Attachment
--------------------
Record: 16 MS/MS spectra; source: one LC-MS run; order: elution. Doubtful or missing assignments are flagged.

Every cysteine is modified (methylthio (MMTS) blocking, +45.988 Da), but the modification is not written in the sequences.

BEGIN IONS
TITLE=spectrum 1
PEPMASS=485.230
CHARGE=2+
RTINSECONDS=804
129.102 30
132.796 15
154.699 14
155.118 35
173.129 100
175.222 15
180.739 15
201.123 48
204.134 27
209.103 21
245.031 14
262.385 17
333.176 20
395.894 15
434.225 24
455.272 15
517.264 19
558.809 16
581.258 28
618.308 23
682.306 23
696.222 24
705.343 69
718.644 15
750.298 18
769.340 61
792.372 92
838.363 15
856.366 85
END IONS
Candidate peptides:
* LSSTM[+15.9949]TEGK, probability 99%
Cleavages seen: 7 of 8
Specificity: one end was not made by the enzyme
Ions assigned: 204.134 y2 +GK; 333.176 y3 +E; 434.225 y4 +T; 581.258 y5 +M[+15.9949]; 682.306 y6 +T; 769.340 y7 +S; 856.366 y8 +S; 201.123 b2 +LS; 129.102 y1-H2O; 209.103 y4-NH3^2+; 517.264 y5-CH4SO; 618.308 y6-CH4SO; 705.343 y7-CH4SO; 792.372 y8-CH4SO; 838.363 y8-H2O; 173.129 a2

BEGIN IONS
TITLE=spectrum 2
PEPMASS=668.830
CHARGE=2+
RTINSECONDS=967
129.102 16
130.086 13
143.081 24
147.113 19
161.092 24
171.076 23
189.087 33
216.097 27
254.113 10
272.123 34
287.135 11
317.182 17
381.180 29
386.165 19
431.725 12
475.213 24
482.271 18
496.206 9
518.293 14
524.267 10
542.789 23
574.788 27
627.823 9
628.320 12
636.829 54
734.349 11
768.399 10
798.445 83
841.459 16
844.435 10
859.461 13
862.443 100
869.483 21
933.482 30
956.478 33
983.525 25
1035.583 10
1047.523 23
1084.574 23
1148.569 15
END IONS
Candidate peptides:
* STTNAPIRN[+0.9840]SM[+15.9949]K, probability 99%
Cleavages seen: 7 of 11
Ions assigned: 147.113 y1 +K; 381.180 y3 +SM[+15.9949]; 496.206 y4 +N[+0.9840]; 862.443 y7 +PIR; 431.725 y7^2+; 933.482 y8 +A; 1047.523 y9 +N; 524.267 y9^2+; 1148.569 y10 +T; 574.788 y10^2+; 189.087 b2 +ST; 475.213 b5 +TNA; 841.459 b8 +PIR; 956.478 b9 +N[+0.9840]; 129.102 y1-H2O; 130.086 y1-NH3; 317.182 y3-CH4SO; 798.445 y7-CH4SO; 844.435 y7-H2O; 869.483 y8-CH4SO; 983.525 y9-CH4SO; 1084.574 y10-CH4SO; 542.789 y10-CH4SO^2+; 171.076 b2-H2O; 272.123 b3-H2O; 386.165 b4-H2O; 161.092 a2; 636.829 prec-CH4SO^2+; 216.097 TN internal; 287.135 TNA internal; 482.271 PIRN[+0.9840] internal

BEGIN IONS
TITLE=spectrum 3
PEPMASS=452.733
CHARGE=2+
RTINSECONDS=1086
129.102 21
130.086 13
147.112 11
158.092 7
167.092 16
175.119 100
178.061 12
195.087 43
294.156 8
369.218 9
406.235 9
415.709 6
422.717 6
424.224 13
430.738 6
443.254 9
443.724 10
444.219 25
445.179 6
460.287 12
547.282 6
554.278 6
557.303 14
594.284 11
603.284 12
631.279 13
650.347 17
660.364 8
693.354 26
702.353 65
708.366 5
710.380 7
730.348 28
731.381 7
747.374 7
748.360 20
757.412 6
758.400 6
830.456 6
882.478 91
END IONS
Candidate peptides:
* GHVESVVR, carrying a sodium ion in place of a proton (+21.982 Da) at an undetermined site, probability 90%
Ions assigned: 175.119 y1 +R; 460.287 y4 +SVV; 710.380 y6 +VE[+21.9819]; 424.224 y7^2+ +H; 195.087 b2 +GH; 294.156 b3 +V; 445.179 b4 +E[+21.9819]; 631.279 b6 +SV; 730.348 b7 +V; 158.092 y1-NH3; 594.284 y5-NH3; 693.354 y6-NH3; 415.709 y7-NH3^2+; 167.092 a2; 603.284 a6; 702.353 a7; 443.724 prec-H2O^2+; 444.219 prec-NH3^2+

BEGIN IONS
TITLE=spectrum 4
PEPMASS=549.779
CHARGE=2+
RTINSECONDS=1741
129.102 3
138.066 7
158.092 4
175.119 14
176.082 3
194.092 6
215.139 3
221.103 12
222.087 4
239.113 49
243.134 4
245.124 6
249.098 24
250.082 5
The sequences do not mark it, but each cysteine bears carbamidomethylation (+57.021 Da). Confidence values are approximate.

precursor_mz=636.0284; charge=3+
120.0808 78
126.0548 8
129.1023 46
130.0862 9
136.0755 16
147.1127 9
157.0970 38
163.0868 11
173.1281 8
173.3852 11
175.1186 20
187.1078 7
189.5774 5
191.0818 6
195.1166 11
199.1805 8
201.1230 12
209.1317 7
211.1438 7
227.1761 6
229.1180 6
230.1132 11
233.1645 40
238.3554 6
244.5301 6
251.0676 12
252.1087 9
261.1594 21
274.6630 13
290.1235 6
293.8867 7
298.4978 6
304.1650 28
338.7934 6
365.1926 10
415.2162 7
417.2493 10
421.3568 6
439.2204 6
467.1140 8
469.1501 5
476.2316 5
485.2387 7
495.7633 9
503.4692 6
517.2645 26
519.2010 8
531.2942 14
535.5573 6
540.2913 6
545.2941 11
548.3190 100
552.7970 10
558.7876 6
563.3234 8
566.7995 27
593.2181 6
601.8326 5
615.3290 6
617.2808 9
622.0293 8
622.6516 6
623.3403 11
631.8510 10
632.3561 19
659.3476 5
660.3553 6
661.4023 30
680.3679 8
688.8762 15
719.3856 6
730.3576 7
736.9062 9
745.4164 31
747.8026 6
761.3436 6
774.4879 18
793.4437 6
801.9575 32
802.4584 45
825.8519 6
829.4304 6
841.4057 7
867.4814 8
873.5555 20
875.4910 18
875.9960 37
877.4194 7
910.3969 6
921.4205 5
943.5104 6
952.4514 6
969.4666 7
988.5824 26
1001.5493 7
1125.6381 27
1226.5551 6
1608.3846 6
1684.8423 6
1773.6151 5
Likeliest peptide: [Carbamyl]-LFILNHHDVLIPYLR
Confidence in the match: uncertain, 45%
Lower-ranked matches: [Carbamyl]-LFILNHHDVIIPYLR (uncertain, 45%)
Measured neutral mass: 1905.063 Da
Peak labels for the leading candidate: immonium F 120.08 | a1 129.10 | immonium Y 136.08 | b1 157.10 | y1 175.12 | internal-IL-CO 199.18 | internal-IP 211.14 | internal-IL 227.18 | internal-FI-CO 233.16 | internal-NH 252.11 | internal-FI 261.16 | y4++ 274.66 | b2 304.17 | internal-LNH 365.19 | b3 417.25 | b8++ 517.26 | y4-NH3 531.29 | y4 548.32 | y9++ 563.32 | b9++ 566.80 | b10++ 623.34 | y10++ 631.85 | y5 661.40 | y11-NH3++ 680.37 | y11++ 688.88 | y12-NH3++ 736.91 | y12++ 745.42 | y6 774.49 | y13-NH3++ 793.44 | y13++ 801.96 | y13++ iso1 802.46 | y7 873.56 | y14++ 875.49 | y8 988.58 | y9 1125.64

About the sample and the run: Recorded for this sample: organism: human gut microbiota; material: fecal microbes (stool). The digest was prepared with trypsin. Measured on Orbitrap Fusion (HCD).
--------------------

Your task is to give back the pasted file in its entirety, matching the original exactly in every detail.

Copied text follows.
Record: 16 MS/MS spectra; source: one LC-MS run; order: elution. Doubtful or missing assignments are flagged.

Every cysteine is modified (methylthio (MMTS) blocking, +45.988 Da), but the modification is not written in the sequences.

BEGIN IONS
TITLE=spectrum 1
PEPMASS=485.230
CHARGE=2+
RTINSECONDS=804
129.102 30
132.796 15
154.699 14
155.118 35
173.129 100
175.222 15
180.739 15
201.123 48
204.134 27
209.103 21
245.031 14
262.385 17
333.176 20
395.894 15
434.225 24
455.272 15
517.264 19
558.809 16
581.258 28
618.308 23
682.306 23
696.222 24
705.343 69
718.644 15
750.298 18
769.340 61
792.372 92
838.363 15
856.366 85
END IONS
Candidate peptides:
* LSSTM[+15.9949]TEGK, probability 99%
Cleavages seen: 7 of 8
Specificity: one end was not made by the enzyme
Ions assigned: 204.134 y2 +GK; 333.176 y3 +E; 434.225 y4 +T; 581.258 y5 +M[+15.9949]; 682.306 y6 +T; 769.340 y7 +S; 856.366 y8 +S; 201.123 b2 +LS; 129.102 y1-H2O; 209.103 y4-NH3^2+; 517.264 y5-CH4SO; 618.308 y6-CH4SO; 705.343 y7-CH4SO; 792.372 y8-CH4SO; 838.363 y8-H2O; 173.129 a2

BEGIN IONS
TITLE=spectrum 2
PEPMASS=668.830
CHARGE=2+
RTINSECONDS=967
129.102 16
130.086 13
143.081 24
147.113 19
161.092 24
171.076 23
189.087 33
216.097 27
254.113 10
272.123 34
287.135 11
317.182 17
381.180 29
386.165 19
431.725 12
475.213 24
482.271 18
496.206 9
518.293 14
524.267 10
542.789 23
574.788 27
627.823 9
628.320 12
636.829 54
734.349 11
768.399 10
798.445 83
841.459 16
844.435 10
859.461 13
862.443 100
869.483 21
933.482 30
956.478 33
983.525 25
1035.583 10
1047.523 23
1084.574 23
1148.569 15
END IONS
Candidate peptides:
* STTNAPIRN[+0.9840]SM[+15.9949]K, probability 99%
Cleavages seen: 7 of 11
Ions assigned: 147.113 y1 +K; 381.180 y3 +SM[+15.9949]; 496.206 y4 +N[+0.9840]; 862.443 y7 +PIR; 431.725 y7^2+; 933.482 y8 +A; 1047.523 y9 +N; 524.267 y9^2+; 1148.569 y10 +T; 574.788 y10^2+; 189.087 b2 +ST; 475.213 b5 +TNA; 841.459 b8 +PIR; 956.478 b9 +N[+0.9840]; 129.102 y1-H2O; 130.086 y1-NH3; 317.182 y3-CH4SO; 798.445 y7-CH4SO; 844.435 y7-H2O; 869.483 y8-CH4SO; 983.525 y9-CH4SO; 1084.574 y10-CH4SO; 542.789 y10-CH4SO^2+; 171.076 b2-H2O; 272.123 b3-H2O; 386.165 b4-H2O; 161.092 a2; 636.829 prec-CH4SO^2+; 216.097 TN internal; 287.135 TNA internal; 482.271 PIRN[+0.9840] internal

BEGIN IONS
TITLE=spectrum 3
PEPMASS=452.733
CHARGE=2+
RTINSECONDS=1086
129.102 21
130.086 13
147.112 11
158.092 7
167.092 16
175.119 100
178.061 12
195.087 43
294.156 8
369.218 9
406.235 9
415.709 6
422.717 6
424.224 13
430.738 6
443.254 9
443.724 10
444.219 25
445.179 6
460.287 12
547.282 6
554.278 6
557.303 14
594.284 11
603.284 12
631.279 13
650.347 17
660.364 8
693.354 26
702.353 65
708.366 5
710.380 7
730.348 28
731.381 7
747.374 7
748.360 20
757.412 6
758.400 6
830.456 6
882.478 91
END IONS
Candidate peptides:
* GHVESVVR, carrying a sodium ion in place of a proton (+21.982 Da) at an undetermined site, probability 90%
Ions assigned: 175.119 y1 +R; 460.287 y4 +SVV; 710.380 y6 +VE[+21.9819]; 424.224 y7^2+ +H; 195.087 b2 +GH; 294.156 b3 +V; 445.179 b4 +E[+21.9819]; 631.279 b6 +SV; 730.348 b7 +V; 158.092 y1-NH3; 594.284 y5-NH3; 693.354 y6-NH3; 415.709 y7-NH3^2+; 167.092 a2; 603.284 a6; 702.353 a7; 443.724 prec-H2O^2+; 444.219 prec-NH3^2+

BEGIN IONS
TITLE=spectrum 4
PEPMASS=549.779
CHARGE=2+
RTINSECONDS=1741
129.102 3
138.066 7
158.092 4
175.119 14
176.082 3
194.092 6
215.139 3
221.103 12
222.087 4
239.113 49
243.134 4
245.124 6
249.098 24
250.082 5
The sequences do not mark it, but each cysteine bears carbamidomethylation (+57.021 Da). Confidence values are approximate.

precursor_mz=636.0284; charge=3+
120.0808 78
126.0548 8
129.1023 46
130.0862 9
136.0755 16
147.1127 9
157.0970 38
163.0868 11
173.1281 8
173.3852 11
175.1186 20
187.1078 7
189.5774 5
191.0818 6
195.1166 11
199.1805 8
201.1230 12
209.1317 7
211.1438 7
227.1761 6
229.1180 6
230.1132 11
233.1645 40
238.3554 6
244.5301 6
251.0676 12
252.1087 9
261.1594 21
274.6630 13
290.1235 6
293.8867 7
298.4978 6
304.1650 28
338.7934 6
365.1926 10
415.2162 7
417.2493 10
421.3568 6
439.2204 6
467.1140 8
469.1501 5
476.2316 5
485.2387 7
495.7633 9
503.4692 6
517.2645 26
519.2010 8
531.2942 14
535.5573 6
540.2913 6
545.2941 11
548.3190 100
552.7970 10
558.7876 6
563.3234 8
566.7995 27
593.2181 6
601.8326 5
615.3290 6
617.2808 9
622.0293 8
622.6516 6
623.3403 11
631.8510 10
632.3561 19
659.3476 5
660.3553 6
661.4023 30
680.3679 8
688.8762 15
719.3856 6
730.3576 7
736.9062 9
745.4164 31
747.8026 6
761.3436 6
774.4879 18
793.4437 6
801.9575 32
802.4584 45
825.8519 6
829.4304 6
841.4057 7
867.4814 8
873.5555 20
875.4910 18
875.9960 37
877.4194 7
910.3969 6
921.4205 5
943.5104 6
952.4514 6
969.4666 7
988.5824 26
1001.5493 7
1125.6381 27
1226.5551 6
1608.3846 6
1684.8423 6
1773.6151 5
Likeliest peptide: [Carbamyl]-LFILNHHDVLIPYLR
Confidence in the match: uncertain, 45%
Lower-ranked matches: [Carbamyl]-LFILNHHDVIIPYLR (uncertain, 45%)
Measured neutral mass: 1905.063 Da
Peak labels for the leading candidate: immonium F 120.08 | a1 129.10 | immonium Y 136.08 | b1 157.10 | y1 175.12 | internal-IL-CO 199.18 | internal-IP 211.14 | internal-IL 227.18 | internal-FI-CO 233.16 | internal-NH 252.11 | internal-FI 261.16 | y4++ 274.66 | b2 304.17 | internal-LNH 365.19 | b3 417.25 | b8++ 517.26 | y4-NH3 531.29 | y4 548.32 | y9++ 563.32 | b9++ 566.80 | b10++ 623.34 | y10++ 631.85 | y5 661.40 | y11-NH3++ 680.37 | y11++ 688.88 | y12-NH3++ 736.91 | y12++ 745.42 | y6 774.49 | y13-NH3++ 793.44 | y13++ 801.96 | y13++ iso1 802.46 | y7 873.56 | y14++ 875.49 | y8 988.58 | y9 1125.64

About the sample and the run: Recorded for this sample: organism: human gut microbiota; material: fecal microbes (stool). The digest was prepared with trypsin. Measured on Orbitrap Fusion (HCD).